Whole House Book - Review
Written by Blue Peter
This book is about the design of ecologically friendly buildings, with the material discussed under various sections:
• Users and Builders
• The Site
• Designing a New Home
• The Healthy House
• Building Elements (Foundations, floors, walls, etc.)
• Resources and Materials
• Energy Conservation
• Energy Efficiency (heating)
• Energy from the Sun
• Water Conservation and Quality
• Finance, Legislation and Assessments
• Case Studies
The bulk of the book covers a range of the various possibilities that you could use in building (or renovating or extending) a house e.g. what sort of foundations might you use, what sort of insulation, what sort of heating, etc. It discusses the pros and cons of the options and often provides a list of their preferred approaches. Thus, the book covers all the sorts of choices which a person designing or modifying a building might have to make. In this, it does provide an excellent overview of the various possibilities in eco-building, and it is certainly worth getting by anyone who wants to know about the bits of an eco-house.
The basic principles used in assessing materials are effectively the 3 r’s of reduce, reuse, recycle. Energy is a large factor in house-building because both the construction of a house and its use consume large amounts of energy. Therefore the materials used should ideally be either recycled, or those materials which require the least amounts of processing (timber – locally grown, stone, earth, straw, etc.). They should be used to create a well-insulated, and well-ventilated, dwelling, which makes the most of passive solar heating and lighting. And they should be used in such a way that the materials can easily be recycled at the end of their use (so screws rather than nails, and no glues or composites). Luckily, such materials also tend to provide a healthier internal environment.
Since, as the authors say, there is no one ideal ecologically friendly building method, there is always a question of balancing up the relevant factors. For instance, concrete is often treated as an environmental nightmare, yet, if it’s use allows, say the construction of an earth-sheltered home which due to the earth-sheltering requires no or minimal space heating (as with the Hockerton Housing Project), then might the use of concrete be justified in this case? The authors help in this by listing their preferences for the various elements, and also by providing a running example which shows how the energy performance of a house improves as various improvements are made to it.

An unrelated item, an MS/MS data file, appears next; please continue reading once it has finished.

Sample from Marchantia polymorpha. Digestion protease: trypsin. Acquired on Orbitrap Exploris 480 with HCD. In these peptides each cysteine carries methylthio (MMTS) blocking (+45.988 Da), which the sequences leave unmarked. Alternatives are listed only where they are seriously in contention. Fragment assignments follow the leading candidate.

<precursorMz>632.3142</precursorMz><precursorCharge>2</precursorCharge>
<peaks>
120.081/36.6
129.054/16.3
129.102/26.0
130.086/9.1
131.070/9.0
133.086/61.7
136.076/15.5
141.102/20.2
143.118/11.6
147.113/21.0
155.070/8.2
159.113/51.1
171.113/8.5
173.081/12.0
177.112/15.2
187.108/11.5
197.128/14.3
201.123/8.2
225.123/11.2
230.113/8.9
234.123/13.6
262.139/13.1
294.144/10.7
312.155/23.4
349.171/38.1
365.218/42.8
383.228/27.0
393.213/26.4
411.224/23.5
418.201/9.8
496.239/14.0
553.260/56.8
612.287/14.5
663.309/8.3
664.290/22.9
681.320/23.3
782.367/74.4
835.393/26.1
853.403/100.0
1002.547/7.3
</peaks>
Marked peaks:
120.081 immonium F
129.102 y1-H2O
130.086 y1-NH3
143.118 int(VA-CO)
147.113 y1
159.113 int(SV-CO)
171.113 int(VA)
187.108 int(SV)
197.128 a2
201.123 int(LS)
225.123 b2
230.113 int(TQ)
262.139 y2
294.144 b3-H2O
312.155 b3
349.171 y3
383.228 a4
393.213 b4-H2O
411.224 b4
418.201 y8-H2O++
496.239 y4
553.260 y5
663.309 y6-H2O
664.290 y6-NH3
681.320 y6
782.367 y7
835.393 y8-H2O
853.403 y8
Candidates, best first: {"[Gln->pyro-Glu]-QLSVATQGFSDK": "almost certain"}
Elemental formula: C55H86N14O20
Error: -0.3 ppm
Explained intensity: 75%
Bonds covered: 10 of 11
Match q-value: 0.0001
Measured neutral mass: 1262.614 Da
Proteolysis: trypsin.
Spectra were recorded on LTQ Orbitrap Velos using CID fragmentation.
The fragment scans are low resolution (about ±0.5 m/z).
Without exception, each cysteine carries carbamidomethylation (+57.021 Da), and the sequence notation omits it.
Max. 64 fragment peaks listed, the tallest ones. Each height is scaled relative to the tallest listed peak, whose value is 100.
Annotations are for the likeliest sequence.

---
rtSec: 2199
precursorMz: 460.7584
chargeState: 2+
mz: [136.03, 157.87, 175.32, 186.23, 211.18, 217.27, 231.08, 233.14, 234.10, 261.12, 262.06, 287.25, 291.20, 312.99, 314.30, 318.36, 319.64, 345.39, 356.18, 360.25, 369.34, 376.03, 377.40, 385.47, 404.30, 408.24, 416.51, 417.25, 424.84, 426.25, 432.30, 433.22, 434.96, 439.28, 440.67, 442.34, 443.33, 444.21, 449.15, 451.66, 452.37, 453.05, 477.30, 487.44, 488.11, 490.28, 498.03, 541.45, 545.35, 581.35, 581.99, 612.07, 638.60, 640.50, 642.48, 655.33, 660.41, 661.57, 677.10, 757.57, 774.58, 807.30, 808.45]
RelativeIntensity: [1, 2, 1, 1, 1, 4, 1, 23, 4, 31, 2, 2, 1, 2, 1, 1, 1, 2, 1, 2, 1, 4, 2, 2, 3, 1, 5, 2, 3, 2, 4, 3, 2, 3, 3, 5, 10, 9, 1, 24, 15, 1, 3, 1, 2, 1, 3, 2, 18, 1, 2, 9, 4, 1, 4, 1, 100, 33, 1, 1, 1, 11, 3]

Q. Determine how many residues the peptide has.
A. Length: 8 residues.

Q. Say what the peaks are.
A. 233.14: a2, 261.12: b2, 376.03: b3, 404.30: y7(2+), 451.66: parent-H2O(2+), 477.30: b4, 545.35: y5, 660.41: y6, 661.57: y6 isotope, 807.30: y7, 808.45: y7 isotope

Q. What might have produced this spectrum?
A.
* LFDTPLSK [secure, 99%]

Despite all this, I personally still feel fazed by all the different factors that need to be taken into account. I can understand the reasoning behind each separate part, but trying to put them all together makes my head spin, which, I suppose, is why we need architects.
Before concluding, a couple of caveats:
Because I have seen the complaint come up with regard to other books, it is worth saying that what it doesn’t do is tell you how to use or build with these elements. So it isn’t going to get you down to the nuts and bolts of, say, how to construct a local stone foundation wall (one of the ecological best practices for foundations). You will need another book (or books), or a builder or whatever if this is what you want.
Secondly, the book is quite expensive - £35 for about 350 pages (in paperback), and though each page is 210 x 270 mm, the margin on a page is 75mm. Many pages have small, colour photos in these margins, as well as photos inserted into the text. If it were possible to trade off some of the photos for a reduction in price, I feel that many of these photos could have been omitted, e.g. Fig 3.1 which shows houses on a housing estate. The layout and photos give the book a sort of “coffee table” feel, which perhaps doesn’t quite fit in with the eco-ideas behind it.
So, in summary, it’s the sort of book which you need at the beginning of a project to set up the basic parameters (materials, methods, etc.) in which a build will take place. It there provides a comprehensive review of things from an ecological perspective, written in a way which the ordinary layperson can readily understand.
Many thanks to CAT for providing the review copy.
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